Baseball Coaching Digest – Deep Lead in the Outfield Base Running Play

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This offensive play is called “Deep Lead in Right Field”. The play is run when a team has base runners at 1st base and 3rd base. The play is used to put pressure on the defensive team in an attempt to force an error that will allow the runner at 3rd base to core.

Name- “Deep Outfield Lead at First” or “Skunk in the Outfield”

Type Play- Offensive

Situation- “Runners at 1B and 3B”

Objective- The offensive team will run this play to do the following:

1. Use as a “Safety Steal” to safely steal second with less chance than getting thrown out.

2. Force a defensive “blunder” and score the runner from 3rd base.


The unique thing about this play is where the 1B runner takes his lead. The 1B runner will take his lead in the outfield. Do not confuse this play with the typical “cat and mouse” or “get in a rundown” play often ran by offensive teams to score a runner from 3rd. In this play the 1B runner will take his lead 15-20 feet out on the “outfield grass” half-way between 1B and 2B. The runner will simply turn and sprint to this “spot” when he takes his lead.

The 1B runner will “hold his spot” until a defender, with the baseball, approaches him and is within 15 feet. He should make sure that when he makes a move, he goes directly toward 1B or 2B. He must not take a step back under any circumstance. A step backwards will make him in violation of the “base path rule”.

The “base path rule” is not enforceable until a runner is attempting to avoid a tag or play by the defender. If a runner leaves the base path to avoid a tag or play by a defender, he is out. Many people misinterpret this rule. This rule in no way restricts where a runner may take his lead. He can legally take his lead anywhere he wishes. The runner’s base path to 1B or 2B is determined by where he is when the defense begins to make a play on him.

If the defense makes no play on the 1B runner, he will sprint directly to 2B as quickly as he can on the next pitch. He has used the play to easily steal second safely. If the defense makes a play on the runner he will not panic but will rather hold his spot and break at the last moment. The 3B runner will take a safe but aggressive lead and will read the actions of the defense. When the 3B runner or coach feels that the defense has moved out of position or has taken the ball too far out to make the play at home, the 3B runner will break and attempt to score.

How do you stop it? There are several options that the defensive team has to choose from when they are faced with this play. Any of the following three options may be used:

1. Ignore the Runner – This is the fastest way for the defense to react. Do not “take the bait”. The defensive team will simply let the 1B runner do whatever he wishes. They will let the runner take second base or do whatever he wants without making a play on him. The defense will concentrate on the batter and forget about the runner. Coaches must remember that the pitcher can not hold the ball or try to “wait the runner” out because the “20 second pitch” rule that gives the pitcher a time limit in which to pitch the next pitch.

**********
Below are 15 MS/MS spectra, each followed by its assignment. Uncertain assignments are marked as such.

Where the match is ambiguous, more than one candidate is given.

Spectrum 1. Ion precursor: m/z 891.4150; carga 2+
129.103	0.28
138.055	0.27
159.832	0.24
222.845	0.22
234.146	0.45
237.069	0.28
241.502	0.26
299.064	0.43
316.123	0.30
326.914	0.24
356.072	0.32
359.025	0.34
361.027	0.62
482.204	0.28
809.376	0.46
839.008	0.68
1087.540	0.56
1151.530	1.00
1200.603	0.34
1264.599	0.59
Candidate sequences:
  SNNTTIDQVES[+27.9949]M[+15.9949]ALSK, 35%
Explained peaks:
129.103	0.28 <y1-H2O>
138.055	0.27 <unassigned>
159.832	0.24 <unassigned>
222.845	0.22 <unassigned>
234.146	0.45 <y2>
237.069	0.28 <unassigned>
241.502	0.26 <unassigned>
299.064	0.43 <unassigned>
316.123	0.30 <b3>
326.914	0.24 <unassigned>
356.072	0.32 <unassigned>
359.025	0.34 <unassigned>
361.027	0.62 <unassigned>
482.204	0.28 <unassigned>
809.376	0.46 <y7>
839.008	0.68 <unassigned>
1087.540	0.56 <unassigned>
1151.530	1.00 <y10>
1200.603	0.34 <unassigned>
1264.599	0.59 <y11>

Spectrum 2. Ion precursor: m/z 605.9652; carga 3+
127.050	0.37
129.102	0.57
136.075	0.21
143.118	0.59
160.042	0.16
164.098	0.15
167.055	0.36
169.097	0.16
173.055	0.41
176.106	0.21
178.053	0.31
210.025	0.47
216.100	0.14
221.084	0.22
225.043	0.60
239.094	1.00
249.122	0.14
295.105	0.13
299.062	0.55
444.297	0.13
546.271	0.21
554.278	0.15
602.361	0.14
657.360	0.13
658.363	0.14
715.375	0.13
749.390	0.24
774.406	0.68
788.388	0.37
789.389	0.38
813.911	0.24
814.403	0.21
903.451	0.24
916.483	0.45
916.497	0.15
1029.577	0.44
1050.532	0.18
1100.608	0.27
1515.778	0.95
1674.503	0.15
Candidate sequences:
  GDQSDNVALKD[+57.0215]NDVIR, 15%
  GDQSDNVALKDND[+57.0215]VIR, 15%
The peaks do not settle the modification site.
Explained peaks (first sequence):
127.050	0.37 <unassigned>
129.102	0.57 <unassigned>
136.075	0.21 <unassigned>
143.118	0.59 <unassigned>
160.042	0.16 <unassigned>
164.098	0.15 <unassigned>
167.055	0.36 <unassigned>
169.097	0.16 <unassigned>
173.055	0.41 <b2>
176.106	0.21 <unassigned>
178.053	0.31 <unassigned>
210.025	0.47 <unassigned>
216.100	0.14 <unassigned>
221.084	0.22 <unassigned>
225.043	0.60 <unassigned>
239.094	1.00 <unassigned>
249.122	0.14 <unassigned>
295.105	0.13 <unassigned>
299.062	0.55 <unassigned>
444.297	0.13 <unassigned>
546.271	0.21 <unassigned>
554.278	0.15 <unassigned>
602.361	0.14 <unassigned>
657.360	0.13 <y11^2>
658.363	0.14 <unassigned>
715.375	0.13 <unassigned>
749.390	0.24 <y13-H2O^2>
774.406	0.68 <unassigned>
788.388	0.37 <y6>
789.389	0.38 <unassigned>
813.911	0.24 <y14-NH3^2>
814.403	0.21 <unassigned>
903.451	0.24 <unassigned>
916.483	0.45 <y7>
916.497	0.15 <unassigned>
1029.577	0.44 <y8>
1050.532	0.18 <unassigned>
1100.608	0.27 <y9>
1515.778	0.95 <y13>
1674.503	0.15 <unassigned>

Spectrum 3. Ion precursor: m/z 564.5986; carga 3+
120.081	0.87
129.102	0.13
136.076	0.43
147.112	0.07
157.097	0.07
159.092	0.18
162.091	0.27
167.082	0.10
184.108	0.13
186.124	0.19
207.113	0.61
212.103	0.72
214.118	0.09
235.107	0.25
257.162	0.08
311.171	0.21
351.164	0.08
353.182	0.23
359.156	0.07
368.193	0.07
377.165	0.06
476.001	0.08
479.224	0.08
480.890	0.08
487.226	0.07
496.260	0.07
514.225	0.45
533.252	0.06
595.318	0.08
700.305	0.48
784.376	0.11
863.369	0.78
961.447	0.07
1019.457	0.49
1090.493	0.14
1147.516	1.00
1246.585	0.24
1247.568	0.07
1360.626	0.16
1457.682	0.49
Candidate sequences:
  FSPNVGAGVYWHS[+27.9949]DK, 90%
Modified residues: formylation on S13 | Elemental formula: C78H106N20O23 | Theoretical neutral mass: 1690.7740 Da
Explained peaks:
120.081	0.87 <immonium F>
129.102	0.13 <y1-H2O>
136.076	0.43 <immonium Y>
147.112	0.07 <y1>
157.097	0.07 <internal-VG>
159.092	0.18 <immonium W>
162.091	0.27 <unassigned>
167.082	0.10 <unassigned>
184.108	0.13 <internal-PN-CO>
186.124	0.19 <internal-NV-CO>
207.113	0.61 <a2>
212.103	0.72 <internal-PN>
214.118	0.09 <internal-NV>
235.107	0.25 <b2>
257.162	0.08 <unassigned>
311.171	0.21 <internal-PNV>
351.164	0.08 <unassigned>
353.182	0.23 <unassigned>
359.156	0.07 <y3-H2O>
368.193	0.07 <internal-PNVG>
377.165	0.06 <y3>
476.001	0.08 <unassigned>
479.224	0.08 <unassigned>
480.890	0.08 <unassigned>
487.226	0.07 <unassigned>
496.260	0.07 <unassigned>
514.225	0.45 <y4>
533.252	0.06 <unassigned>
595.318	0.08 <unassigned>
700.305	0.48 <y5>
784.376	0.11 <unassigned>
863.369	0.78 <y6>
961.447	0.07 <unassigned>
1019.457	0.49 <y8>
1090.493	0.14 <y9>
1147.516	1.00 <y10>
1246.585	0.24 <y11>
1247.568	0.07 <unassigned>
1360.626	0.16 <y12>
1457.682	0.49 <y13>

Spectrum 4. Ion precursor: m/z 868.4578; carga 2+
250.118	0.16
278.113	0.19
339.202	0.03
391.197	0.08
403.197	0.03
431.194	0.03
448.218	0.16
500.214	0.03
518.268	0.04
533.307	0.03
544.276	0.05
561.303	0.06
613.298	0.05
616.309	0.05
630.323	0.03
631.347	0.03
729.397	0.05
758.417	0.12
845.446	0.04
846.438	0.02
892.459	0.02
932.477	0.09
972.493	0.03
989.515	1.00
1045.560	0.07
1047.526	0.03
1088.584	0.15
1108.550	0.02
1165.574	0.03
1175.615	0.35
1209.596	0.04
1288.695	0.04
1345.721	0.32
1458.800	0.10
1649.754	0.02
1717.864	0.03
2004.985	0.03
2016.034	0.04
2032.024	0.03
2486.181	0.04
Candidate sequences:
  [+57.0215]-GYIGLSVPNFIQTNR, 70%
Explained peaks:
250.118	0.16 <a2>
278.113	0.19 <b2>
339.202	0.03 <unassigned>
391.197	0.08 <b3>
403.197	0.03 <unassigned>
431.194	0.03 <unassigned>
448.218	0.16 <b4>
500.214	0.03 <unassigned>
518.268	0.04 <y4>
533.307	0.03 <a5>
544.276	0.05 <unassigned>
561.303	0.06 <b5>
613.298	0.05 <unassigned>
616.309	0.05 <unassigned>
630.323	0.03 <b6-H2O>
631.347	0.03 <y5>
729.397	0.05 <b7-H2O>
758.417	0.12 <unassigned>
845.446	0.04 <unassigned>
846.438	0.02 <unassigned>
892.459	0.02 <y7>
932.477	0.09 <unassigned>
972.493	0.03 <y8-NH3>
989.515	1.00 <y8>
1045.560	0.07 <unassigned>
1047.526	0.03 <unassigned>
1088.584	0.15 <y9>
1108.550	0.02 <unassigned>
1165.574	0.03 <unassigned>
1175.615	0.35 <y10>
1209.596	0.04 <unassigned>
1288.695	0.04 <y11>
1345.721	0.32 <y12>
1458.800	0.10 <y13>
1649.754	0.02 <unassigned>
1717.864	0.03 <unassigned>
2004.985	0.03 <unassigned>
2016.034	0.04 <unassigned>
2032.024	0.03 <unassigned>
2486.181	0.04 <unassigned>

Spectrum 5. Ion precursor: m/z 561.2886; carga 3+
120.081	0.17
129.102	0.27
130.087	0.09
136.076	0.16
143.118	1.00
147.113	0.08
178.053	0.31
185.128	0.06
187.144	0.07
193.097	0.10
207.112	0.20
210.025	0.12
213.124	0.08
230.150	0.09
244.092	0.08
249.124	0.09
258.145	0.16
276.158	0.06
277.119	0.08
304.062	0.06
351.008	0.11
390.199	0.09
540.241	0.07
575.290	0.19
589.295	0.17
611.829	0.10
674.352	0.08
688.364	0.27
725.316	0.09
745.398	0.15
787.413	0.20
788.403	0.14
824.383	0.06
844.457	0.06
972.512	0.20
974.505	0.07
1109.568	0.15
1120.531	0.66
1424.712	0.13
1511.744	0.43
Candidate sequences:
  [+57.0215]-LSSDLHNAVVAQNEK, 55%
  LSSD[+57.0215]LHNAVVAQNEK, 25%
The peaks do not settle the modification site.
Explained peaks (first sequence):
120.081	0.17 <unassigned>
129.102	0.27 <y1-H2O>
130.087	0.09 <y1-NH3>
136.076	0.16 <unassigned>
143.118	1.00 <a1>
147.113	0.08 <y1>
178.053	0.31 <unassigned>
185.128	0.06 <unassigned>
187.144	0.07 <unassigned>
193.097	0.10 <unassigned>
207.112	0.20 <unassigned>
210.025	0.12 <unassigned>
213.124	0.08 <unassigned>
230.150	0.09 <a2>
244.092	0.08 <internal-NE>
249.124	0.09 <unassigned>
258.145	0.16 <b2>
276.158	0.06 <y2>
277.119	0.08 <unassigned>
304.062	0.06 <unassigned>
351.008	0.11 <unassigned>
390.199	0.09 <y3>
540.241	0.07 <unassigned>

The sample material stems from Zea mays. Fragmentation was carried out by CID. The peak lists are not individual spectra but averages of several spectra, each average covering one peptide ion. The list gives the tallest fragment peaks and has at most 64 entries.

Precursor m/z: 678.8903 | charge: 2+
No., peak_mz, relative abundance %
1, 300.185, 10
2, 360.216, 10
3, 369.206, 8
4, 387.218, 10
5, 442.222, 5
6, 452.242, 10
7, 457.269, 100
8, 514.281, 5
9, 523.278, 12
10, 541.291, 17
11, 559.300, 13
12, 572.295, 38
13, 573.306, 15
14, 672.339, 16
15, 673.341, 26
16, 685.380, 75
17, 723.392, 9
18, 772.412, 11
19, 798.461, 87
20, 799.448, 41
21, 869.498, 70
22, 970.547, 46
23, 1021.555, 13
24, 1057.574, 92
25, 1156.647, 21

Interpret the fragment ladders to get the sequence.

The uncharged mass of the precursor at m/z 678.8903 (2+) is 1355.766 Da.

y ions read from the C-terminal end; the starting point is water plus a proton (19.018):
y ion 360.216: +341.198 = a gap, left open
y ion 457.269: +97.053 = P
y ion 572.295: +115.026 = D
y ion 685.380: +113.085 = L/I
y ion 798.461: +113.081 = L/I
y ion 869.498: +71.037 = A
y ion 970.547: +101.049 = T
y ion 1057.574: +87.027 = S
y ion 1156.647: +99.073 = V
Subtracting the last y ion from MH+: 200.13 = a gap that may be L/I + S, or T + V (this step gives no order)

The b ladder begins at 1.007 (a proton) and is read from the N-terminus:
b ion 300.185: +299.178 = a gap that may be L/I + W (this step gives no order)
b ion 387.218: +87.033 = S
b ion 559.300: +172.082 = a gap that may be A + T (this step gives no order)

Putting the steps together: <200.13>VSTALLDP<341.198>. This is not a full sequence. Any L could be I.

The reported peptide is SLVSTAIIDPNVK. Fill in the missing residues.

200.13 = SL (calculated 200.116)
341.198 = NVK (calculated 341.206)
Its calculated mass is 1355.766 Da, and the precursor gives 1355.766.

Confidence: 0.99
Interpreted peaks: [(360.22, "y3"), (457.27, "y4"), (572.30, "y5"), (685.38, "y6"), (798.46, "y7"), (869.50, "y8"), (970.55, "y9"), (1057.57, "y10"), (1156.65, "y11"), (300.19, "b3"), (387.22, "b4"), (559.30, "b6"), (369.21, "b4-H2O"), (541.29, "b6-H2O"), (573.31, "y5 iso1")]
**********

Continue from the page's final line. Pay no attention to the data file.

2. Play the Runner – The defense may be in a situation where they feel like they have to make a play on the 1B runner. The best method of playing the 1B runner is to “give the ball up” or throw it quickly to the shortstop or second baseman. The defender with the ball will then walk toward the runner while keeping his feet and body turned in a position to make a throw to home if the 3B runner breaks. The defender will actually walk backwards toward the 1B runner. The defender should never drop the ball from the “cocked throwing position” and he should never take his eyes off the 3B runner. If his teammates have to “talk him” to the 1B runner then they should do so. Good communication between defenders is crucial. The defense may also wish to use the right or center fielder as the “tag man”.

3. The “Huddle or Covey Play” – This method of defending the play is the most “creative” approach that I have seen. The defensive team’s shortstop, second baseman, first baseman, and pitcher will “huddle together behind the pitcher’s mound. The center fielder will be covering second base and the right fielder will cover first base. They will huddle closely and the ball will be secretly transferred to a chosen “tag man”. After the huddle and the passing of the ball, the players will each sprint to their assigned spot. The base runners and the offense do not know to whom the ball has been passed. The shortstop will sprint directly toward the 1B runner, the second baseman will sprint toward the 3B runner, and the pitcher will sprint to a spot directly between the 1B runner and second base. The “tag man” should be the shortstop or the second baseman. The safest thing to do is let the shortstop take the ball and charge the 3B runner. All of the defenders must keep both hands in their glove to conceal whether or not they have the ball.

Note: This play is a difficult play to defend. The defense must practice and be prepared should an opponent try this play. The play is very effective in putting pressure on young or inexperienced defenders.

Points to Remember:

1. The 1B runner may take his lead where ever he wishes. In this play the lead is taken in a location that prevents a pick off.

2. This play can be used as “safety steal” to allow he base runner to safely steal 2nd base or as a play to force a defensive error.

3. The 1B runner’s base path is determined by where he is when the defense begins to make a play on him. He must not step backwards, but rather must go directly toward 2B or 1B, in a straight line, when the defender approaches with the ball.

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